Didactics of:


the CCs. NN.


Professional Pract. I

Approaches to attention to diversity,

Care for culturally and linguistically diverse children,

Human rights

Work with parents,

Criminalization of Children’s Play,

Children’s Play Spaces

Children’s Movement inside and outside the classroom,

Psychomotor Development of the Child (dance, dance),

Family & Community,

Historical evolution of the family,

Family and community social risks,

Integration and family dynamics,

Prevention and promotion processes in family and community counseling and

Educational, family, and community care projects

Source: Own generation

From the above, we find sufficient evidence to infer that there is a consistent number of spaces from which gender equity is contemplated in the topics of EPE; however, whether their development is carried out will depend on the training on gender that the teachers in charge of the curricular spaces or subjects have. because “(...) it doesn’t matter how good a syllabus is and how good the educational materials are: as long as the teachers don’t change, everything will stay the same” Arriola (2013, p.47).

Based on the survey: the data are assessed from a statistical perspective and the variables of training on equality, media, violence, prevention, detection, suffering and reporting, and transversality of training on the subject, among others, are analyzed. We grouped some of the variables to process them in a better way due to the close relationship between them and to relate them to the objectives set.

Regarding Spaces, Groups, Media, and Training on Equality and Prevention of Violence, the sample has received training on equality between men and women through the family (76.2%); through university (64.3%); through the use of ICT and social networks (50%) and Secondary Education (42%). Directly, regarding the curriculum and training on gender violence and equity, we found that 34.52% of the sample said that it was done through a specific subject; In the same way, 66.6% of the sample indicates that the approach is made as a theme within the subject, coinciding with Guerrero, Provostè and Valdés (2006) who state that “... it is developed as a theme and not as an approach; and 17.7% reflect that the training has been done through courses, seminars or conferences on the subject. In general, it can be said that, according to the sample, the family and the university are the two institutions through which the most training on equality and Violence Prevention is received and that the UPNFM has used different curricular spaces between subjects, specific topics, seminars, and meetings to do so. Finally, the sample confirms, more than 71%, that they agree or agree that education for equality is the basis for preventing gender violence as supported by the studies of Guerrero, Provostè, and Valdés (2006) and that the problems of gender socialization lie in the curricular offer and the culture of the teachers. because discourse is not enough (Bonder, 2013).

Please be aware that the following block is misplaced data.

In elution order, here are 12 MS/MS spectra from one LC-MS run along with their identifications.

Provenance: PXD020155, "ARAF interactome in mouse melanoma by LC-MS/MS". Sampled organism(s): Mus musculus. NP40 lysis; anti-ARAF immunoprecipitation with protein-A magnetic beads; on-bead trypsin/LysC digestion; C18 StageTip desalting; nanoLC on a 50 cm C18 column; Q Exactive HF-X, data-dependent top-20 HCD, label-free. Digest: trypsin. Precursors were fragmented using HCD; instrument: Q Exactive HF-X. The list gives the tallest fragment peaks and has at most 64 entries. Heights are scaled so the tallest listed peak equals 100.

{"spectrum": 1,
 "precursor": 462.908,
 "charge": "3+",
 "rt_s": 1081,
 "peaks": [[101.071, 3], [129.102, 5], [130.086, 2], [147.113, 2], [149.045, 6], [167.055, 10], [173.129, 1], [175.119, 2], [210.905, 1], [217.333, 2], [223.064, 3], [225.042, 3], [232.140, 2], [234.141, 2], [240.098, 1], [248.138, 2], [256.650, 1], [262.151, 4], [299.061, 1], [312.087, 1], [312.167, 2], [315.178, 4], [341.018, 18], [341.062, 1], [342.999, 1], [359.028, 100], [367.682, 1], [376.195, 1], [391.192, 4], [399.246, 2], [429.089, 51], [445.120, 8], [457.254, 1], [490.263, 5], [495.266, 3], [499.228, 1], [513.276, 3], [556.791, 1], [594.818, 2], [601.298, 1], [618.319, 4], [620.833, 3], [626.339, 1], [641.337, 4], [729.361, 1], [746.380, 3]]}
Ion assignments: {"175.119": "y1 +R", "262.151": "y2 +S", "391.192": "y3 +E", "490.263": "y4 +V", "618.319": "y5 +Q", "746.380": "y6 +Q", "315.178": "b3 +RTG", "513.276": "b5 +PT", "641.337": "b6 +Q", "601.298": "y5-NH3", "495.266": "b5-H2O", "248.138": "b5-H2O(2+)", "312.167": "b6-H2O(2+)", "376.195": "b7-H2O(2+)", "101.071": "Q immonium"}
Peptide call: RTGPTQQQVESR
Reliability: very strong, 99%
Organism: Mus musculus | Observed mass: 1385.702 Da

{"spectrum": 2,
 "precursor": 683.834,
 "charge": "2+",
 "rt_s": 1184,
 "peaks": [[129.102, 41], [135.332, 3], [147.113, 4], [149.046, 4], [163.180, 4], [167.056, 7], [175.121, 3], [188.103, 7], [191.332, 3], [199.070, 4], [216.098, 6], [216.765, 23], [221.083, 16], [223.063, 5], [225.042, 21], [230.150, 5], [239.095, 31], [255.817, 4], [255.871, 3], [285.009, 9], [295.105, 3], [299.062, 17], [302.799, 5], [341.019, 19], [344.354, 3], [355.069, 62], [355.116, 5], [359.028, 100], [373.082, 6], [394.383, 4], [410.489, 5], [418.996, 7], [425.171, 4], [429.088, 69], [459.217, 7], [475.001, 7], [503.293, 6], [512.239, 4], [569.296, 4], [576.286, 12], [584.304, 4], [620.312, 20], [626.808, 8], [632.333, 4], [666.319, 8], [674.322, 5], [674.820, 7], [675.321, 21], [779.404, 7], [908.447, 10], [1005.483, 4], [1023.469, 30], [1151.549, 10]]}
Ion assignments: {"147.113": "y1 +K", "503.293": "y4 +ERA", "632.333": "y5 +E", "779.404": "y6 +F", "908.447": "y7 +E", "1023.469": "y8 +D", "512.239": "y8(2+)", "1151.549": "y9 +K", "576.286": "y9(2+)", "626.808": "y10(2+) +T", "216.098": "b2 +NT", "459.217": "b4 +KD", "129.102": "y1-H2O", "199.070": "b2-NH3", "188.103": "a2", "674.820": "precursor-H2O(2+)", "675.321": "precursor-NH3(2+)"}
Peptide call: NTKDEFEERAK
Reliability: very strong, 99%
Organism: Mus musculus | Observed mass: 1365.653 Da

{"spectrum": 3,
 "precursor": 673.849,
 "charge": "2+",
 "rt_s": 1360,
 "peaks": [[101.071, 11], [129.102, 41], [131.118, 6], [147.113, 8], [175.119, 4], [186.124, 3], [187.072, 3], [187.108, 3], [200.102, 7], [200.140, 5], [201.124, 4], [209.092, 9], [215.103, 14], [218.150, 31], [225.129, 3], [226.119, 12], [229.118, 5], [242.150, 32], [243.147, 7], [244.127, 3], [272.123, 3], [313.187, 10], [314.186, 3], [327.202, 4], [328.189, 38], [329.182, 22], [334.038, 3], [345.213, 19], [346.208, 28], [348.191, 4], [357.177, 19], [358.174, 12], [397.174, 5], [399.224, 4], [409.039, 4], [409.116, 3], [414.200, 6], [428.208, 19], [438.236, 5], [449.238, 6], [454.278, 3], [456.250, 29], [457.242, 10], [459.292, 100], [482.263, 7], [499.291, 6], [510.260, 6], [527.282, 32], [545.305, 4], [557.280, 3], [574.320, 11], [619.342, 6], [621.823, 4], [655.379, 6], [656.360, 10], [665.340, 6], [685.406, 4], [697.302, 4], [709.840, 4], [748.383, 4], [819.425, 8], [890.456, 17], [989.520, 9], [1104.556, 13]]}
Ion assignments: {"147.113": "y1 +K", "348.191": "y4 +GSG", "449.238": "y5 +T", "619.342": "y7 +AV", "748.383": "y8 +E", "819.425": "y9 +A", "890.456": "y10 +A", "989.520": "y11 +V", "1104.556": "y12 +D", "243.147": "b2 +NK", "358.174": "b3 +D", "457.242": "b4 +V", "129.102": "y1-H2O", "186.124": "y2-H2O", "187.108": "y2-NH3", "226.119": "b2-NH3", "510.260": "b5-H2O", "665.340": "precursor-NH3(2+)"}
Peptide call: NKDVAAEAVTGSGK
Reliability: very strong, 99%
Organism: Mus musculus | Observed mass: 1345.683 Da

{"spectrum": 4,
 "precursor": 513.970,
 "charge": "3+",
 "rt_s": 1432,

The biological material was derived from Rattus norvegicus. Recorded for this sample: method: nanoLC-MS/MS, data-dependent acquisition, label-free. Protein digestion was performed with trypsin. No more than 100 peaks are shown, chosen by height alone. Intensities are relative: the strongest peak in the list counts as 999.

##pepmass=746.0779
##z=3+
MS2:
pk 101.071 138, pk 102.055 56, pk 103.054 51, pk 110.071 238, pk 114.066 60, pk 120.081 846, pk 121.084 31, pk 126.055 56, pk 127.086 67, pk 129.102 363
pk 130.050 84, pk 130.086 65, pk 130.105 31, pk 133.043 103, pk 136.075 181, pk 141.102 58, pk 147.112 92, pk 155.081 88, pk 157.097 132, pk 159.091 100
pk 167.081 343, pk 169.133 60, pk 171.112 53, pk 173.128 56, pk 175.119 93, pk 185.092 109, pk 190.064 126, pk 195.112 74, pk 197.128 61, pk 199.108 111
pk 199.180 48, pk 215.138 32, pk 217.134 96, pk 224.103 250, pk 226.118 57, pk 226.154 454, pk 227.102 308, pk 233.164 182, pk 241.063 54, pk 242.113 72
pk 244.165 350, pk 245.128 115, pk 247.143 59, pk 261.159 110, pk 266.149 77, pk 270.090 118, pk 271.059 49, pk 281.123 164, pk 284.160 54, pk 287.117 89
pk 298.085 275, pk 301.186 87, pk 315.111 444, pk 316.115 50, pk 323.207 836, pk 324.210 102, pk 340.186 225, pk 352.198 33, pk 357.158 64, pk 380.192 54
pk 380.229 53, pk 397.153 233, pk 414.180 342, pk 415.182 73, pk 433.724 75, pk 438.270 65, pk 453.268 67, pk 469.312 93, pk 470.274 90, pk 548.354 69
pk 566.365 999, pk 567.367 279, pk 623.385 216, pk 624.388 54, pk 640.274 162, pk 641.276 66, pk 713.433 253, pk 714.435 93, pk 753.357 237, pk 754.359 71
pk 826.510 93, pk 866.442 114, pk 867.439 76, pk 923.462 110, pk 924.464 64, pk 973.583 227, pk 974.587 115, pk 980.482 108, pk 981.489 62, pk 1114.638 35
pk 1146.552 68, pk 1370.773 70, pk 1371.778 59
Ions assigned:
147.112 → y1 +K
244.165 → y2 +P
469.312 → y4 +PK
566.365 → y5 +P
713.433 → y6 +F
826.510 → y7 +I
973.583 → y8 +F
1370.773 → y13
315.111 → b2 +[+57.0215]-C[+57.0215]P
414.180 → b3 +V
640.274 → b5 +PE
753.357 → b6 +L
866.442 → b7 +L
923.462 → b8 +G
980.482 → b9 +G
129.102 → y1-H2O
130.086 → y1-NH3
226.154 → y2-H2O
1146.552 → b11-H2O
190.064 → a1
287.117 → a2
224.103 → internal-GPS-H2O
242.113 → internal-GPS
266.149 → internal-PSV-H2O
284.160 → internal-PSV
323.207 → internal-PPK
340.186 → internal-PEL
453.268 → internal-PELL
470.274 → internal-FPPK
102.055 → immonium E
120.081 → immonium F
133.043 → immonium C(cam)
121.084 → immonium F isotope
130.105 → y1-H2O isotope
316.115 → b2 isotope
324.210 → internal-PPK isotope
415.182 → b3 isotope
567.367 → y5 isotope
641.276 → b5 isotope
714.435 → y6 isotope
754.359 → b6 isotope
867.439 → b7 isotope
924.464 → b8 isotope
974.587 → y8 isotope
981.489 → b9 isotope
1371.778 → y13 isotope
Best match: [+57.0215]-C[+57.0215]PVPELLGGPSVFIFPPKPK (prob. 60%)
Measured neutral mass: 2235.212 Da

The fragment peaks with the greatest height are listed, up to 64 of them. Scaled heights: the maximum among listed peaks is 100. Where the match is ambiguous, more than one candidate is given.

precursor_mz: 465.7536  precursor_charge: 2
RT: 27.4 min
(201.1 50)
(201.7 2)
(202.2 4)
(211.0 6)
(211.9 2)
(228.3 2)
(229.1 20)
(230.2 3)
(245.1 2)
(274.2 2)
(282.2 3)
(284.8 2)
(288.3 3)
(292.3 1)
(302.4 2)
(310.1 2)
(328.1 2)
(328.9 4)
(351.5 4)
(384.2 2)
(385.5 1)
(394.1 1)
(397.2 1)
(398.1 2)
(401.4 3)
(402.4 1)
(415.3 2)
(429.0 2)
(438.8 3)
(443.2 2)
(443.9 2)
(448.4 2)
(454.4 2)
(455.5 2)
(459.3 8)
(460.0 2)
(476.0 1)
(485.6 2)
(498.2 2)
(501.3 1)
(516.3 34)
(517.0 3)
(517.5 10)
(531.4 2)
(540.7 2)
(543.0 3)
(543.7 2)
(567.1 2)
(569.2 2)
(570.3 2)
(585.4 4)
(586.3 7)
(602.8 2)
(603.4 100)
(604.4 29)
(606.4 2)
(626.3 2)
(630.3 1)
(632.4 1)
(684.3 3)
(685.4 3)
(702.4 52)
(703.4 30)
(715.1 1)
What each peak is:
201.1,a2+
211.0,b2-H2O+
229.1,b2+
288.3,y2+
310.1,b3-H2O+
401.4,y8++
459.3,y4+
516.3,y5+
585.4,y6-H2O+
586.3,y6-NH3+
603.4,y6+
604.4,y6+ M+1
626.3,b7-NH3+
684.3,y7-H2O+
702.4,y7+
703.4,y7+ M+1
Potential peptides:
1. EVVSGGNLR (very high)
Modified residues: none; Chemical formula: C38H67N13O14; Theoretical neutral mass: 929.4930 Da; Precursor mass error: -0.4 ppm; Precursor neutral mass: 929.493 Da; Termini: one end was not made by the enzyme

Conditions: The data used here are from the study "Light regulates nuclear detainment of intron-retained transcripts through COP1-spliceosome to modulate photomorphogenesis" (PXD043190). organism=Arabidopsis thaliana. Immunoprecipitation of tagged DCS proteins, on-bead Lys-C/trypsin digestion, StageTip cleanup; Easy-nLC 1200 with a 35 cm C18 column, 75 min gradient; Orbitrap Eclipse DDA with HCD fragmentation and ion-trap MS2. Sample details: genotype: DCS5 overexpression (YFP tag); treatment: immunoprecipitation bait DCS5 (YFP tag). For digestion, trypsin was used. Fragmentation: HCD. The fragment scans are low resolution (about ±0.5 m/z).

In addition, as education professionals, the sample assesses between a lot or quite a lot of need to include in their training Education for equality between men and women (100%), Prevention and detection of gender violence (94%), and Early detection of gender violence in the family environment (89%). In addition, approximately 74% of the sample considers it very or quite necessary that it is convenient to develop the subject through different subjects of the academic curriculum, 70% indicate that it should be done in a transversal way in the curriculum and there are 58.3% who consider that there should be a specific subject that trains in the subject. In summary, for more than 89% of the student body, the three topics mentioned above are necessary for the training of these specialties and the best-valued ways to do so is through different subjects, transversally and having a course that addresses it particularly because any attempt at non-sexist education will have failed if teachers are not properly trained (Bonder, 2013; Arriola, 2013; Pallarès, 2012 and Rebollo, García-Pérez, Piedra & Vega, 2011).